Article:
I know that I am lucky: lucky to have the job I have, for however long it lasts, and lucky in that while I been in the position where I skipped a meal in order to buy a book, I am no longer in that position, and have never been in a position where I would have had to skip several meals: where I was facing real privation.

I know this stuff is complicated.

http://terribleminds.com/ramble/2013/02/05/25-thoughts-on-book-piracy/

And I know it sucks. But I think there should be awareness that authors are people, and people who are harmed, and dropped by their publishers, and also emotionally upset, by this stuff.

Quoting Seanan McGuire again (sorry Seanan! It’s been a Seanan-With-Seanan-On-Top Day!) 

It is absolutely complicated… That’s also why it was “please don’t pirate,” not “if you pirate you are scum and I hate you and you can never never never be a true fan, ever.”

Part of the problem for me, as a creator, is that the more we-as-people become distanced from the work—the more the work is viewed as this amorphous “thing” that just sprung into being without human intervention, but which pays THE MAN in royalties when you buy it—the easier it is to not stop and think “okay, did I love this enough to pay for it? Did I love this enough to pay for something else by the same person?” And that’s part of why we keep talking about it. We need to remain part of the conversation, with our mortgages and our hungry cats, or we’re in even more trouble than we already are.

Saw A Piracy Post On My Dash

I took a break from the fifty million things I have to do today (organise promotion, write up promotion, edit my book, edit an essay, panic and panic some more) and saw a list of pirated links to books (not mine) on my dashboard and had to take a break and take deep breaths.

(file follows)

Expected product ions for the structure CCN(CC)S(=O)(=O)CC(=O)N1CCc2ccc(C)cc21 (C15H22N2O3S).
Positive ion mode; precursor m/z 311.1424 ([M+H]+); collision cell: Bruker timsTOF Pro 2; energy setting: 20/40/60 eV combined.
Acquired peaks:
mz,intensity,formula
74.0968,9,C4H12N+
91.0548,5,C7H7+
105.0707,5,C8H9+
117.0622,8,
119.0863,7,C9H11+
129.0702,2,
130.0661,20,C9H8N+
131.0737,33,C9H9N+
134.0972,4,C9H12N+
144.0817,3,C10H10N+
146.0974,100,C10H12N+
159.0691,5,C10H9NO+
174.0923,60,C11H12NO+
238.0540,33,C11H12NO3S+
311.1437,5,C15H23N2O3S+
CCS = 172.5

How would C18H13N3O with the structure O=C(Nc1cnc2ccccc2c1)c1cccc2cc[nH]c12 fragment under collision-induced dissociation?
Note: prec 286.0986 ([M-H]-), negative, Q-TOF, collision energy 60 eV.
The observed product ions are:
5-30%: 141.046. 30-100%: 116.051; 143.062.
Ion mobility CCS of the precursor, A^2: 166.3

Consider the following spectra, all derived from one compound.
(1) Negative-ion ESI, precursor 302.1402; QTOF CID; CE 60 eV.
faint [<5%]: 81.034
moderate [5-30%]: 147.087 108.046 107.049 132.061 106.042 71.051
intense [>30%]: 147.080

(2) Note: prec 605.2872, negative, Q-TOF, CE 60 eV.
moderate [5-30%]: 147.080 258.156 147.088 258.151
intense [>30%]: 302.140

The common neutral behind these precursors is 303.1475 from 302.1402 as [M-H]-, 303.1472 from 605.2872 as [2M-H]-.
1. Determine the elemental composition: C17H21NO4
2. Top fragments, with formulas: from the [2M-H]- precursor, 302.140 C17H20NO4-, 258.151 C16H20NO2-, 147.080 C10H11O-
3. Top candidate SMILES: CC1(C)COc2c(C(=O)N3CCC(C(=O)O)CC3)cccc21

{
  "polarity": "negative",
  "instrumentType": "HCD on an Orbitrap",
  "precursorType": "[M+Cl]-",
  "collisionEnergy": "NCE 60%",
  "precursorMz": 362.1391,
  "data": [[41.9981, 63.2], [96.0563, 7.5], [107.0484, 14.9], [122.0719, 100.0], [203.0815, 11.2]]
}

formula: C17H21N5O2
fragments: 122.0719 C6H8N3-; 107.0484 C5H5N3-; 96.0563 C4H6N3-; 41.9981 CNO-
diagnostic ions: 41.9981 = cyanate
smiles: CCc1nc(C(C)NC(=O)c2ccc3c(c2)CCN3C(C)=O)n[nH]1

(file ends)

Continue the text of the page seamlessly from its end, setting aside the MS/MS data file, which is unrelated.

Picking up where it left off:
So look, here’s the thing. I don’t live in the US. I know it really sucks to not be able to get the book you want in the format you want: I wish the distribution models were better. I wish there were more libraries and e-libraries. I wish things were better.

But please: there are secondhand books (someone already bought the book), there are libraries (take a book out and libraries will buy more books: go to a library and you will help the libraries continue to exist for other readers). I know the system’s not perfect, but there are alternatives.

Readers are hurt by writers’ books not being available in print: it sucks to not be able to afford a book in any form, but it sucks much worse for people (often kids) with no computers, internet connections or ereaders. This is explained much better than I can here: http://seanan-mcguire.livejournal.com/390067.html

Generally readers are hurt because writers whose books don’t have great sales records have their contracts cancelled, so no more of the books they like in any form.

And of course writers are hurt by that, too. I’m a writer: I cannot pretend to be objective. I know a book is just a Thing You’d Like, but it is a thing created by a real person, with considerable effort.

I write a lot of free content—I’m happy for people to have that. But I also write, hoping to be paid for some of the work I do. Writers don’t make much money, exceptions like E.L. James and Stephenie Meyer aside. Writers tend to be just getting by, having other jobs as well, really, really trying to make it work—so they can share their books with people, so they can *keep* sharing their books with people.

I know I am very lucky to have the job I have, for however long I may have it (and it may not be very long: it may end this year). Writing a book is wonderful, it’s glorious, it makes me happy and I’d do it anyway, of course I would. But would I work until I cried over promotion? Would I stay up for three nights without sleep until I made myself sick to get something done, if it was just for me, if I wasn’t trying to make a career of this? I wouldn’t. It is so much work.

Please don’t take my work against my will, in a way that hurts me. Please don’t take anyone’s work against their will, in a way that hurts them.